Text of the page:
The Ninth World Bestiary for the Numenera role-playing game is a book that I’ve been looking forward to ever since I started playing Monte Cook’s game last year.
One of the many qualities of the RPG that originally drew me in was all the strange creatures that were featured in the core book.
From the horrific giant centipede-like creature of the Scuticmorph, to the Nibovian wife who creates a transdimensional rift in her womb giving an ultraterrestrial being access to our world; the creatures in the core book were weird, unique and fantastic. You could easily write adventures centered on any one of them.
So it’s no surprise that the Ninth World Bestiary packs in more beasts and throws in more wonder and weirdness to a world already brimming with it.
There are some truly bizarre and extraordinary creatures in the book, both of organic and inorganic origins that will inspire. The book not only does a good job in describing them, with the assistance of some great art work, but also gives some flavorful background and ideas on how to introduce them into adventures.
One of my favorite creatures is the Decanted, an automaton with a preserved human head featured in its chest cavity. The Decanteds’ interests lie in obtaining attractive humans either by kidnapping them or paying a bounty hunter to hunt them down.
An attack the Decanted can use against its enemies consists of a “sharp stream” of liquified air which causes the victim to lose a turn and suffer some devastating damage.
Another favorite is the Latos, a giant and mysterious creature made of some kind of alloy with a transparent spherical head containing a lost and abandoned city. One of the details provided for the Latos is an idea for an adventure involving the players attempt to locate an artifact which leads them to a lost city contained in a Latos’ head.
And then there’s the Dream Sallow, a creature that appears to be a great tree but sucks the life out of unfortunate adventurers who want to a take a quick nap under a harmless looking tree.
There’s more than enough horrific beasts in the book as well with the white multi-mouthed Slidikin taking center stage with its dreadful appearance and its talk of “the hideous game.”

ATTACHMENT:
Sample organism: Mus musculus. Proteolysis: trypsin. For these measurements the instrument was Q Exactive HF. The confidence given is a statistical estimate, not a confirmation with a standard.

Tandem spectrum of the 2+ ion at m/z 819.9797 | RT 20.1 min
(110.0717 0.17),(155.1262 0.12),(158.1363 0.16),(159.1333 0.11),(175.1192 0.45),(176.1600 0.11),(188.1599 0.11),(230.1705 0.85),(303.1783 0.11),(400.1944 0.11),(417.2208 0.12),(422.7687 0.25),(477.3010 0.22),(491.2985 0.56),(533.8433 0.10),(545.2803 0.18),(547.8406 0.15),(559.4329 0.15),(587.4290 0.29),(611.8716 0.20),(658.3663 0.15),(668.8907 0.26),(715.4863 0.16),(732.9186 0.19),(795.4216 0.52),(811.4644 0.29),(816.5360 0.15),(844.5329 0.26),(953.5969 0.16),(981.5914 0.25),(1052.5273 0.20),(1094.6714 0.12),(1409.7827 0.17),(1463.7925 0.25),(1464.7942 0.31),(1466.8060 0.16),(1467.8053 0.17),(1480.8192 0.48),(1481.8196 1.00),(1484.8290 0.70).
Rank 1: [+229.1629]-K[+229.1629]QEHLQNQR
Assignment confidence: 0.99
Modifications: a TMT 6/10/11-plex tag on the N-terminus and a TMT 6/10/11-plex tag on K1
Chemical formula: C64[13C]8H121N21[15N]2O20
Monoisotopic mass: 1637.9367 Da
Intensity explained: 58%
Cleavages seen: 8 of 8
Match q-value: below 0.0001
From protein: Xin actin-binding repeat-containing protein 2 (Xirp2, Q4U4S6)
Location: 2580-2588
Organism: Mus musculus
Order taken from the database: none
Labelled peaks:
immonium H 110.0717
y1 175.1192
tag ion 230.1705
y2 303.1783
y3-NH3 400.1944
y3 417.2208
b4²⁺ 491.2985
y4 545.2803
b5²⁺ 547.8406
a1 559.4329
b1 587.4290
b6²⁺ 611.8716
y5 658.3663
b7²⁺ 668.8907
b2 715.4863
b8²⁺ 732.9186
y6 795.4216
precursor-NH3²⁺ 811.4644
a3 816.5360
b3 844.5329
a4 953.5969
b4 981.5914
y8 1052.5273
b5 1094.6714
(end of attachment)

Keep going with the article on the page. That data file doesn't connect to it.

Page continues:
There’s a plethora of exotic and dreadful creatures to throw at your players, but you may get caught up JUST reading the book like I did. It’s a good book to read about all the unusual creatures that populate an equally unusual world, and you’re not limited to the creatures in the book.
There’s a chapter devoted to creating your own beast of wonder. It may seem like a lot, but Cook breaks it down by telling would-be-creators that it all comes down to the level which dictates the creature’s hit points, attacks and skills, then going from there to appearance, modifications, etc. It’s a pretty straightforward and easy process to understand.
Probably the most important lesson I got out of that chapter, and the book for that matter, was to create AND vary combat attacks instead of the run-of-the-mill sword/bite/laser/club attack. The weirdness of Numenera not only comes from the time, environment, people, cultures and creatures of the world, but also how beings react to one another in both a hostile and friendly environment.
No two creatures, especially in the Ninth World, are going to have the same reaction to a humanoid walking toward them.
The adventurer could find himself in the belly of a carnivorous plant, or having a pleasant conversation with an inhuman cosmic-like being, or even maybe find themselves decapitated…with their head forever preserved in the chest cavity of an automaton.